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Table of Contents

  1. Topic pack - Microeconomics - introduction
  2. 1.1 Competitive Markets: Demand and Supply
  3. 1.1 Competitive Markets: Demand and Supply - notes
  4. 1.1 Competitive markets - questions
  5. 1.1 Competitive markets - simulations and activities
  6. 1.2 Elasticities
  7. 1.2 Elasticities - notes
  8. Section 1.2 Elasticities - questions
  9. Section 1.2 Elasticities - simulations and activities
  10. 1.3 Government intervention
  11. 1.3 Government Intervention - notes
  12. 1.3 Government intervention - questions
  13. 1.3 Government intervention - simulations and activities
  14. 1.4 Market failure
  15. 1.4 Market failure - notes
    1. The meaning of externalities
    2. Types of externalities
    3. How do externalities affect allocative efficiency?
    4. Negative externalities of production
    5. Negative externalities of consumption
    6. The economic theory of traffic congestion
    7. Demerit goods
    8. Government responses - demerit goods
    9. Possible government responses to externalities
    10. Direct government provision
    11. Extension of property rights
    12. Taxes and subsidies
    13. Tradeable pollution rights
    14. Regulation, legislation and direct controls
    15. Positive externalities of production
    16. Positive externalities of consumption
    17. Merit goods
    18. Why might merit goods be underprovided by the market?
    19. Government responses - merit goods
    20. Public goods
    21. Common access resources & sustainability
    22. The tragedy of the Commons
    23. Common access resources in practice
    24. Sustainability
    25. Threats to Sustainability
    26. The threat to sustainability from the use of fossil fuels
    27. The threat to sustainability from poverty
    28. Government responses to threats to sustainability
    29. Cap and Trade Schemes
    30. Promoting Clean Technologies
    31. The 'dirty side' of cleaner technologies
    32. International responses to threats to sustainability
    33. Asymmetric information
    34. Abuse of monopoly power
    35. Inequality
  16. Section 1.4 Market failure - questions
  17. Section 1.4 Market failure - simulations and activities
  18. 1.5 Theory of the firm
  19. 1.5 Theory of the firm - notes (HL only)
  20. Section 1.5 Theory of the firm - questions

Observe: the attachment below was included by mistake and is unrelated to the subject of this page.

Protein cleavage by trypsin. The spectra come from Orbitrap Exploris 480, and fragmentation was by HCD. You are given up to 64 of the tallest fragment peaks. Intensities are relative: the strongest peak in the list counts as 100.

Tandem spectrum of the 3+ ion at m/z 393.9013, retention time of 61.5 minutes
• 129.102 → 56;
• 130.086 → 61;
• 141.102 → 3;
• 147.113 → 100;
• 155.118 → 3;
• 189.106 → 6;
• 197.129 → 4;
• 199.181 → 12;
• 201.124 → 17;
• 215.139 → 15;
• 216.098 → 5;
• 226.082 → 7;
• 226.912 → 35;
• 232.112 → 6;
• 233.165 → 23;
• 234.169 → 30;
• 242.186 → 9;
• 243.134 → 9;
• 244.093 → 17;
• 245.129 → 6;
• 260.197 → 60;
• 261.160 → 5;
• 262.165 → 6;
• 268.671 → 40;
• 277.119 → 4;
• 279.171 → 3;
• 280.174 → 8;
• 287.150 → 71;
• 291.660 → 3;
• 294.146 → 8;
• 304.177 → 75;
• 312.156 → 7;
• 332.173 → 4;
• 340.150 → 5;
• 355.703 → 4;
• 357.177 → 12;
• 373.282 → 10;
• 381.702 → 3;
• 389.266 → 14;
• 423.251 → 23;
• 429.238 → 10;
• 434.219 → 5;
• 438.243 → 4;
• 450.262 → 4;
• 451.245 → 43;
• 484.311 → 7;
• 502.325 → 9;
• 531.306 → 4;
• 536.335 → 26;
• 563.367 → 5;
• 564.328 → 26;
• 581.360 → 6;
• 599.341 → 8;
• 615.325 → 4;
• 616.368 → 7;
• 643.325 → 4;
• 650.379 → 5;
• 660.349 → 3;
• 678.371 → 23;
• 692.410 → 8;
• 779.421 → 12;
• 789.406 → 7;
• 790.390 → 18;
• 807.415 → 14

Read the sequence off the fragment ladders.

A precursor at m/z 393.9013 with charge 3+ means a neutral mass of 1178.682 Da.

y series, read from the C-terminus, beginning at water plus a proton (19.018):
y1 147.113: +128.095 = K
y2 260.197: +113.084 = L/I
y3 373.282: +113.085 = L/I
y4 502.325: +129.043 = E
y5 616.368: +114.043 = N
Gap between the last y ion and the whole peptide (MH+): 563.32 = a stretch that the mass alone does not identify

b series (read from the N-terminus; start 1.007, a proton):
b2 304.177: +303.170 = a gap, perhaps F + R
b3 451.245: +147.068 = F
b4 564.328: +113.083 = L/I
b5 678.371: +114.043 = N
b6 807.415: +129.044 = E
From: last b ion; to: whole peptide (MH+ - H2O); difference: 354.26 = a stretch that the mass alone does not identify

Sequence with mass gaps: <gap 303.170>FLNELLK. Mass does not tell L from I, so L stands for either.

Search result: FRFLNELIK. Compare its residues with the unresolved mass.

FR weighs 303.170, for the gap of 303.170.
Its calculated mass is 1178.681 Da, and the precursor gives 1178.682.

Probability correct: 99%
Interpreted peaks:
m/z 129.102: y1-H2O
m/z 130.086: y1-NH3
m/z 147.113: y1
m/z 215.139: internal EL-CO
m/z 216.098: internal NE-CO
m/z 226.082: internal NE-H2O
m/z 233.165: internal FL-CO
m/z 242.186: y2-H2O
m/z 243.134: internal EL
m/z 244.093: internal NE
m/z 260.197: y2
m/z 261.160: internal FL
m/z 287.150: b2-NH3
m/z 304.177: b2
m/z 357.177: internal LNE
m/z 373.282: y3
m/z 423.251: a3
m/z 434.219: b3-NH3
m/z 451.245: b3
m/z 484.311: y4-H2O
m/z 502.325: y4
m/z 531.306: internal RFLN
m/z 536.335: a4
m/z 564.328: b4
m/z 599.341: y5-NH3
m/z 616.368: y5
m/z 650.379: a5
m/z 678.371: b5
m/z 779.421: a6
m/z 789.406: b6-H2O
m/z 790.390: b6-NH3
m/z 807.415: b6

21. Section 1.5 Theory of the firm - simulations and activities
  22. Print View

The meaning of externalities

What are externalities?



Externalities are costs (negative externalities) or benefits (positive externalities), which are not reflected in free market prices. Externalities are sometimes referred to as 'by-products', 'spillover effects', 'neighbourhood effects' 'third-party effects' or 'side-effects', as the generator of the externality, either producers or consumers, or both, impose costs or benefits on others who are not responsible for initiating the effect.

car_dumpedThe key feature of an externality is that it is initiated and experienced, not through the operation of the price system, but outside the market.

Proponents of laissez-faire would argue that externalities particularly arise because of the absence of markets - as no markets exist for such things as clean air and seas, beautiful views or tranquillity, economic agents are not obliged to take them into account when formulating their production and consumption decisions, which are based on private costs and benefits i.e. those which are internal to themselves. Another way of putting this is to say individuals have no private property rights over such resources as the air, sea and rivers, and thus ignore them in making their production and consumption decisions.

Property rights refer to those laws and rules that establish rights relating to:

  • ownership of property;
  • access to property;
  • protection of property ownership;
  • the transfer of property.

Thus a firm may feel free to dump effluent into a river as the spoiling of the environment and the killing of fish is not a cost that it would directly have to bear. Those on the political left would be more likely to argue that such an externality would arise because of the market system which is based upon the private ownership of resources, with individuals acting in their own self interest and therefore not having to consider what is in the public interest i.e. the problem is due to an absence of communal property rights and of a system of planned production.